Balance, strength, flexibility and posture are all helped with Pilates, which will help you as your bump gets big and heavy to carry. There are special pregnancy Pilates classes all over the country too, which double up as a good way to meet other expectant mothers.
You can continue running while pregnant unless your midwife tells you otherwise. Note that your joints are looser which may aggravate old knee injuries etc, so you could try knee supports while running to see if that helps if this becomes a problem. You might also get out of breath sooner as your growing bump pushes up on your diaphragm and lungs.
Weight training, body weight training and using hand weights and resistance bands all count. These make your muscles stronger which will really help you as your bump becomes increasingly heavy. Parenting is hard work and you don’t get much respite, so being physically strong will help you beyond the 9 months of pregnancy. If you’ve never weight trained before get some help from someone qualified to coach pregnant women. If you already strength train, most exercises can be continued but it’s worth finding out (either through an antenatal trainer, or find some decent resources online or from books) what may need to be tweaked slightly, especially towards the end when your bump is very heavy.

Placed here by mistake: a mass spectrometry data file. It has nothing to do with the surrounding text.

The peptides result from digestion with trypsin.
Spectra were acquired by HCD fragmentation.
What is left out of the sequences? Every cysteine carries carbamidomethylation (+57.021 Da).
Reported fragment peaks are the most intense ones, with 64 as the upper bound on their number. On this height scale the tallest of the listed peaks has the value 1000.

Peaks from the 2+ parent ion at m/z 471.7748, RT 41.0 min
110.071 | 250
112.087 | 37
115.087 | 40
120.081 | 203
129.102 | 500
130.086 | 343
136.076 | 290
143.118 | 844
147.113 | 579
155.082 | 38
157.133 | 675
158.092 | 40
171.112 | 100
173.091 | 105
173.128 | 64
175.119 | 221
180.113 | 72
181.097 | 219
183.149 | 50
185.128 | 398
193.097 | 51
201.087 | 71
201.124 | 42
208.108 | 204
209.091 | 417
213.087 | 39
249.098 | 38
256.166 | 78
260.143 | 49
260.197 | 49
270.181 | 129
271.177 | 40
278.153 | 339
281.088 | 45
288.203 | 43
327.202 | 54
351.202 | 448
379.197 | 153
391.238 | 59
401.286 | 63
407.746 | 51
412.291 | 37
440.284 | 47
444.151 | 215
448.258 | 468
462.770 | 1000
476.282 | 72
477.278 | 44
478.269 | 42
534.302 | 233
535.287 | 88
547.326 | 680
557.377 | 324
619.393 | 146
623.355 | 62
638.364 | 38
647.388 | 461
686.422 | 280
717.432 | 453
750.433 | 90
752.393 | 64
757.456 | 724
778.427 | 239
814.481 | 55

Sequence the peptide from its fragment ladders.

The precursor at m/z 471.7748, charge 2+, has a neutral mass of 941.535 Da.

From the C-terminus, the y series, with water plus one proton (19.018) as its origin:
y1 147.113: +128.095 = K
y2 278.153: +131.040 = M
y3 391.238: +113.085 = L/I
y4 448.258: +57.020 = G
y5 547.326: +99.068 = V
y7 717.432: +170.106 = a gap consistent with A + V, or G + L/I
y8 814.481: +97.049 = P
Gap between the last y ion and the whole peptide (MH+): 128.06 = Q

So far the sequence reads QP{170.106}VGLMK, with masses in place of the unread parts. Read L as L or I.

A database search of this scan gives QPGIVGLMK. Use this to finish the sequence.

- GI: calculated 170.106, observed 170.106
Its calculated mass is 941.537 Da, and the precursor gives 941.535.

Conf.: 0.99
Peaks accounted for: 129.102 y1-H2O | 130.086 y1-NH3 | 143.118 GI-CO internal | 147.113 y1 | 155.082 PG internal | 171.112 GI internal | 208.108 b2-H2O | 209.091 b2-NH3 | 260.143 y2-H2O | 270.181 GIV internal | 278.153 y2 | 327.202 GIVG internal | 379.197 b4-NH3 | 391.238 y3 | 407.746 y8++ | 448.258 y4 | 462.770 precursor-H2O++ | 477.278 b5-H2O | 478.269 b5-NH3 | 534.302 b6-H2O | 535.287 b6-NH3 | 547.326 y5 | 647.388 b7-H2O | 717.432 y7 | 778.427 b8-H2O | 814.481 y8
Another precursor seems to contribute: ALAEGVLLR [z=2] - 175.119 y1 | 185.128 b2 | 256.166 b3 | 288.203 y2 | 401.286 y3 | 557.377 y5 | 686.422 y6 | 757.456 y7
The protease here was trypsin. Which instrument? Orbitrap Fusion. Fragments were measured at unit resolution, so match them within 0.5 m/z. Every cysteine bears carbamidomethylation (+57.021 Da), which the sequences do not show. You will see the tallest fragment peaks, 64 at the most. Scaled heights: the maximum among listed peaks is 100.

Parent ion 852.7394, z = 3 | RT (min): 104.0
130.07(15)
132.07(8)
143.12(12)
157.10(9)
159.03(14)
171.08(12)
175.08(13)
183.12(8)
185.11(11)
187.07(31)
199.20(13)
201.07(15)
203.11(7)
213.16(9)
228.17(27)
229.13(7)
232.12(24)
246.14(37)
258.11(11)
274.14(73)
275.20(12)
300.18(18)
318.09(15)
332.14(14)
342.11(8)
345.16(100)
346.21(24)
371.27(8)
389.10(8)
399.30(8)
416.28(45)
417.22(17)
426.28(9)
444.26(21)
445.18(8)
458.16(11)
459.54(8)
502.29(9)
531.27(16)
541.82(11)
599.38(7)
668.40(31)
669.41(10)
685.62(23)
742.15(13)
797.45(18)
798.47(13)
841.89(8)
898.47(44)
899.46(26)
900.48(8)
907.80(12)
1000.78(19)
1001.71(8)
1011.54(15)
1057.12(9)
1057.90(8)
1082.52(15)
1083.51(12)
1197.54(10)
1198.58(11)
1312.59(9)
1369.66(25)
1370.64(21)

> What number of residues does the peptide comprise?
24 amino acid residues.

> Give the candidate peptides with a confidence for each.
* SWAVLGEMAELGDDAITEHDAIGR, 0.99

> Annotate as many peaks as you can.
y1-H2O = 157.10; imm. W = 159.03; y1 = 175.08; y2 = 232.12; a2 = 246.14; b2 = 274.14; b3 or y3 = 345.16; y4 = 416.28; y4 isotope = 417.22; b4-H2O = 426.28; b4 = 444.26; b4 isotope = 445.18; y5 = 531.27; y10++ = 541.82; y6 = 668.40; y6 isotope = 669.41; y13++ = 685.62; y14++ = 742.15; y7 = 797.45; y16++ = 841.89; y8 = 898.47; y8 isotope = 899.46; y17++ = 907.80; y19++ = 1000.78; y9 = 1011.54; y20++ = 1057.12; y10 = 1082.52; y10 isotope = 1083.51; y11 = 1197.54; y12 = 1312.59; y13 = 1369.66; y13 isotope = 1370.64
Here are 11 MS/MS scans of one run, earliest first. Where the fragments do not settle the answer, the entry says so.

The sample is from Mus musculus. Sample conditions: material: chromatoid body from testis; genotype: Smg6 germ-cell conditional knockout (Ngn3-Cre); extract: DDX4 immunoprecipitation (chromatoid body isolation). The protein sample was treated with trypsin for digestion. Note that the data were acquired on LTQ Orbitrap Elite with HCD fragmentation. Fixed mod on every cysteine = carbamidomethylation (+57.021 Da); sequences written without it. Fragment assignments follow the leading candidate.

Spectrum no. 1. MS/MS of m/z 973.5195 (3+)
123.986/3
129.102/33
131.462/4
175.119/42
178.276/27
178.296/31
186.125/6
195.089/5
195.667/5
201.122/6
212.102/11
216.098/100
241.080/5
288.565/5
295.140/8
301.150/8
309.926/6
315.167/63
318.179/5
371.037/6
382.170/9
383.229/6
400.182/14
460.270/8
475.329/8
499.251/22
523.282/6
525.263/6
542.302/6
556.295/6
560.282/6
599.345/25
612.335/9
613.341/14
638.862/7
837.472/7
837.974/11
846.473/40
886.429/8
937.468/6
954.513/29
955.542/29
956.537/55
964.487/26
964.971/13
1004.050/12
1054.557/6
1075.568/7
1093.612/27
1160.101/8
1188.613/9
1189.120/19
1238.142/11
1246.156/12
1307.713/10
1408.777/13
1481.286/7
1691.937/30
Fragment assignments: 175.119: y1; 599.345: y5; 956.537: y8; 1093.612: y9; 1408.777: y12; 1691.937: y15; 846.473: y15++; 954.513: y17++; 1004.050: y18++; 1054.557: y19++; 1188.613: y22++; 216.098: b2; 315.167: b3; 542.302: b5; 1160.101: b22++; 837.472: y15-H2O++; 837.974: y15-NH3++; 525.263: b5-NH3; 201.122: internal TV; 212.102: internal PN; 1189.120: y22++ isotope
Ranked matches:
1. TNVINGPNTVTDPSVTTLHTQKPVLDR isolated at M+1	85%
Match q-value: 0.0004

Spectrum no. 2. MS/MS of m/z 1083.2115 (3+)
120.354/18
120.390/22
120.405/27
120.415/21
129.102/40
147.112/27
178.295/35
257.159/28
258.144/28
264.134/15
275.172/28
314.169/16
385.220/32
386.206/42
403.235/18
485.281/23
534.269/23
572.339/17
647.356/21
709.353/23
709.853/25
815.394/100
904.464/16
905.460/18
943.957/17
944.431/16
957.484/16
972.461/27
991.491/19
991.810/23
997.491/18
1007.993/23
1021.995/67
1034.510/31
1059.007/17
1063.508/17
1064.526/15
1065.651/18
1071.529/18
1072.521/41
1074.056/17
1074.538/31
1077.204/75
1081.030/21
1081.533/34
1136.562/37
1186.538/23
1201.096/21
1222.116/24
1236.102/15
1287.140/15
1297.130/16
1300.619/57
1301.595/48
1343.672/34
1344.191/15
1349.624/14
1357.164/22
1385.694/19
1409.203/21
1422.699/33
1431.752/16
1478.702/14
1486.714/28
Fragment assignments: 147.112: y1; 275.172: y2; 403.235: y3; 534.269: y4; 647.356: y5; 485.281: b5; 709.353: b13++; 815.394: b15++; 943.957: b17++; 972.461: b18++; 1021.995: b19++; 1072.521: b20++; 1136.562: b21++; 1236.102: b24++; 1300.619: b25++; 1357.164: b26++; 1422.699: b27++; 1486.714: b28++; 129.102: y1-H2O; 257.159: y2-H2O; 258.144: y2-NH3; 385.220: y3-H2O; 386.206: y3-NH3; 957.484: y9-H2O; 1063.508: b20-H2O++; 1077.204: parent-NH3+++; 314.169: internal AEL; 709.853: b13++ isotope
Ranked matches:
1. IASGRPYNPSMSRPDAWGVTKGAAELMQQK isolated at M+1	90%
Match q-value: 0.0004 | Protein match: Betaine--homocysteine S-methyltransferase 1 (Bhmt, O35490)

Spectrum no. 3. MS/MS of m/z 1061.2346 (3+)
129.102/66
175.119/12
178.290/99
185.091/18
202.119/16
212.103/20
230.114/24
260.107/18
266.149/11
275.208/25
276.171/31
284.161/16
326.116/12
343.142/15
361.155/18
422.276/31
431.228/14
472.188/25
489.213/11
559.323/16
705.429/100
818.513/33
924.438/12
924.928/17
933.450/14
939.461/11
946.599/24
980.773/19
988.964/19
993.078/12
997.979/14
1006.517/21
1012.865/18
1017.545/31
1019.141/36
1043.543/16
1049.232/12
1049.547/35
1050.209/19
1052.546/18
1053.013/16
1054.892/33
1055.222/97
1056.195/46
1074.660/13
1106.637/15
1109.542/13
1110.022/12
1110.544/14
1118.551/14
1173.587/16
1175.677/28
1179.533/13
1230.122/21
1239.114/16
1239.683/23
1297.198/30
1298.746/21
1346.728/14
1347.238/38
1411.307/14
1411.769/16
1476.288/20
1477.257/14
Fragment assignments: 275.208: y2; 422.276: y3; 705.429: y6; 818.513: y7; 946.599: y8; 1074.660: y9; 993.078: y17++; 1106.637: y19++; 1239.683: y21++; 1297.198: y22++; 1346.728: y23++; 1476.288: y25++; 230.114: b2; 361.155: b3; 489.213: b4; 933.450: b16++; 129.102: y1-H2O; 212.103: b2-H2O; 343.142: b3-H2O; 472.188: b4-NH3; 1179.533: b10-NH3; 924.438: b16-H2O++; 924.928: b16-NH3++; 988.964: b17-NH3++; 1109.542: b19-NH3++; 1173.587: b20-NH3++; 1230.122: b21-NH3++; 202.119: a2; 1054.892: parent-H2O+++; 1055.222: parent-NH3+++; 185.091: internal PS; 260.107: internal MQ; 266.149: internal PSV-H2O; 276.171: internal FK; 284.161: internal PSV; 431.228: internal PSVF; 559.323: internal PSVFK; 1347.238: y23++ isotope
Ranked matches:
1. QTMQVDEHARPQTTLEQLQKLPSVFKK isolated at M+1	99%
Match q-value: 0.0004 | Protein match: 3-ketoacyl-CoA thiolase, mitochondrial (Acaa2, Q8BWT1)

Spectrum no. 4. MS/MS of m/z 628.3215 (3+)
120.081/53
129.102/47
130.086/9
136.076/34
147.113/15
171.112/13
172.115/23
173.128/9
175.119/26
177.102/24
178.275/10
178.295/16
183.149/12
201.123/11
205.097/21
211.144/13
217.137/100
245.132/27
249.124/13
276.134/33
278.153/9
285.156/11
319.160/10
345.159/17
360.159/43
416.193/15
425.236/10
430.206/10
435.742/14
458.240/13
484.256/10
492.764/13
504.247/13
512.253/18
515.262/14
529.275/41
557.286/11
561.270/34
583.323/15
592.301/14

Low impact on (looser) joints, the water supports your bump, and you can go at your own pace while staying cooler in the water. Swimming is fab for expectant mothers, and there are antenatal swim classes in most areas of the country.